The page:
It happened again. We were sitting around in the pub, old friends catching up on who was doing what when, without warning, everyone turned robotically towards the TV behind the bar, their eyes glazing over as three middle-aged men in bad suits appeared on screen.
A series of digitised graphs and statistics flashed up, then the man from those crisp adverts was grinning into the camera.
‘How does he get his skin that colour?’ I wondered aloud.
The friend next to me took a sip of his warm Carling, his eyes never leaving the screen as it cut to an image of an old man in extreme close-up against a backdrop of bright sponsor logos.
‘We’ll do better next time,’ the man was promising as the bristle of microphones edged towards his face. A groan went up from the people next to us.
I looked from one friend to another, questioningly, but there was nothing left behind their eyes. I had lost them. The football was on.
Like most young men who feel in someway inadequate I blame my father.
Picture me, aged four, kicking my bright green football against the garden fence while my dad’s trying to weed the patio.
“Do you like football, Dad?” I enquired, searching for some common ground.
“Football’s rubbish,” came the reply as my old man pulled up another dandelion.
In all honesty, I think I could have arrived at this conclusion on my own.
At primary school I didn’t need football because I had Action Men and Biker Mice From Mars figures to keep me occupied between lessons.
At secondary school the choice was clear: play football in the freezing rain for three hours a week or do trampolining inside with a few mates and the girls?
I’d love to claim football was beneath me, that it was the pass-time of show-offs, the opium of the masses etc, but the truth is, I was just no good at it.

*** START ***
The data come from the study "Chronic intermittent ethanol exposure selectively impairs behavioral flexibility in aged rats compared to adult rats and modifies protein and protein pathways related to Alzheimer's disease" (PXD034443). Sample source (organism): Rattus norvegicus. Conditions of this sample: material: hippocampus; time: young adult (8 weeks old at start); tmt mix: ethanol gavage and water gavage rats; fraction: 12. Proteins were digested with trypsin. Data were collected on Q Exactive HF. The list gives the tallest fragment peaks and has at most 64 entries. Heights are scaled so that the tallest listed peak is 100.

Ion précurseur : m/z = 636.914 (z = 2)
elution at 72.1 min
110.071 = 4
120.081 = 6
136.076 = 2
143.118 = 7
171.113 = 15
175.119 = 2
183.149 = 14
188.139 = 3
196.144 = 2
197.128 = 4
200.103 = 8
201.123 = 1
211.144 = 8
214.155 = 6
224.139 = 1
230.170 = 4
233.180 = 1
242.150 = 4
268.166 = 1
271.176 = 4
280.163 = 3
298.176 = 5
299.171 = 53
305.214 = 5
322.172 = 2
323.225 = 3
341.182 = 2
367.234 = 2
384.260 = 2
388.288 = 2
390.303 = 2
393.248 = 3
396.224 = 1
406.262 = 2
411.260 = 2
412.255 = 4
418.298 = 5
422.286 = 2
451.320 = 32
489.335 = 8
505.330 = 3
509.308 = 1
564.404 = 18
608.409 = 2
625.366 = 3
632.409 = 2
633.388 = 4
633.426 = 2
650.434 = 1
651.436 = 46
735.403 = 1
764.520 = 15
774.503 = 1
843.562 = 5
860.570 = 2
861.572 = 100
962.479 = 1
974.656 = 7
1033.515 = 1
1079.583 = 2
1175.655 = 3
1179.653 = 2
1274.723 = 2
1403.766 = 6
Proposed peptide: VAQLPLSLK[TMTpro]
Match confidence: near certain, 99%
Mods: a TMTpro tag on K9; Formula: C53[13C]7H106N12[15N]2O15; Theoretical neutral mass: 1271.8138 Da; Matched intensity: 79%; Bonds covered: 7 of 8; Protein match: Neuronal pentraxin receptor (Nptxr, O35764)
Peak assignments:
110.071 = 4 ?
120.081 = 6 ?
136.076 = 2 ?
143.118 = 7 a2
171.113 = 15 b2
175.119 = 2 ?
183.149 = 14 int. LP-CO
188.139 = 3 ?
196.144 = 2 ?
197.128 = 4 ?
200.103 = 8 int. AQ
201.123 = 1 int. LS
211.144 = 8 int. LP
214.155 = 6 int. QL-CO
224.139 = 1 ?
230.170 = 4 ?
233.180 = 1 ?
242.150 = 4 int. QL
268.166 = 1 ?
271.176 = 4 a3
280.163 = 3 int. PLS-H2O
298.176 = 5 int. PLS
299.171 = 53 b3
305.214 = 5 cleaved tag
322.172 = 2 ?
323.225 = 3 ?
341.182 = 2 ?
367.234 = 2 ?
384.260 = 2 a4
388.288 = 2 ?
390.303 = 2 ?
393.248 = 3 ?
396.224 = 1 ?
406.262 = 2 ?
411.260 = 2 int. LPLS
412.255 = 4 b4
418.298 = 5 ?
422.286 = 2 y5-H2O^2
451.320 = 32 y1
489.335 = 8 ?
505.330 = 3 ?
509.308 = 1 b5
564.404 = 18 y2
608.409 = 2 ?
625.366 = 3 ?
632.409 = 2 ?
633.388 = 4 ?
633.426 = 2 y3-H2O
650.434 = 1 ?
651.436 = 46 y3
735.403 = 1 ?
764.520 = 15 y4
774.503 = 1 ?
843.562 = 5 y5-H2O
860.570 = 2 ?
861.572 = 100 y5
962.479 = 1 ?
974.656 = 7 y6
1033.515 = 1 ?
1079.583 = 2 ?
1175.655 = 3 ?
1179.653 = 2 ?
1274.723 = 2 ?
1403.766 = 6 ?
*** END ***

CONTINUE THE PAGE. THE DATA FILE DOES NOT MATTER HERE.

I’m too long and my limbs don’t do what I tell them to. Put me in goal and I’d flail about like an abandoned St George’s flag wrapping itself around a lamppost in the breeze.
Put me in defence and I’d barge the smaller guys out of the way and hoof the ball over the fence and under the dinner lady’s car.
Put me up front and you’re looking at the world’s most successful attempt to launch a football into space.
Even as an adult, with PE lessons long behind me, being ostracised from the football world hasn’t been easy.
It is, after all, a global social lubricant, perfect for establishing new relationships with taxi drivers and your girlfriend’s Dad. It opens up conversations about where you’re from, the Shakespearean arch of your team’s season and the bitter feud with your local rivals.
It’s acceptable to admit you’re no good at playing football, but even today not be capable of at least feigning an interest strikes a certain type of man as downright suspicious.
This summer, the World Cup almost changed things. For six long weeks football was inescapable to the extent that even my Mum kept mentioning it on Facebook.
It was brilliant. It was the most exciting World Cup in decades. 171 goals were scored, and the tedious 1-0 games of the Premier League were few and far between. Favourites Italy, Portugal and Spain crashed out before the quater finals and Germany beat Brazil and incredible 7-1 on their home soil.
Even a football sceptic couldn't help get caught up in it. There was real drama here. A narrative strand that I'd never noticed before. The World Cup was high octane entertainment, football as directed by Michael Bay.
Then, with England’s defeat, football was the last thing anyone wanted to talk about, least of all with someone who thought Michael Owen was still the country’s great hope.
In the remaining weeks of the tournament I tried in vain to strike up conversations about how other teams were doing, but after realising Zidane no longer played for France, my footballing knowledge hit a brick wall, and with that my interest in the sport was crushed like Wayne Rooney's hopes of ever hoisting the Jules Rémy.
Back in the pub Match Of The Day drew to a close.
I clapped my hands together. “Right, who wants a drink?”
My friends looked like they were waking up from a long sleep. Slowly, I saw the life returning to their eyes. They were back in the room. We’d gotten through the football together.
“Thanks mate," my oldest friend said, leaning over with one eye on the TV, "but hurry up, there’s a repeat of the Chelsea match on in a minute.”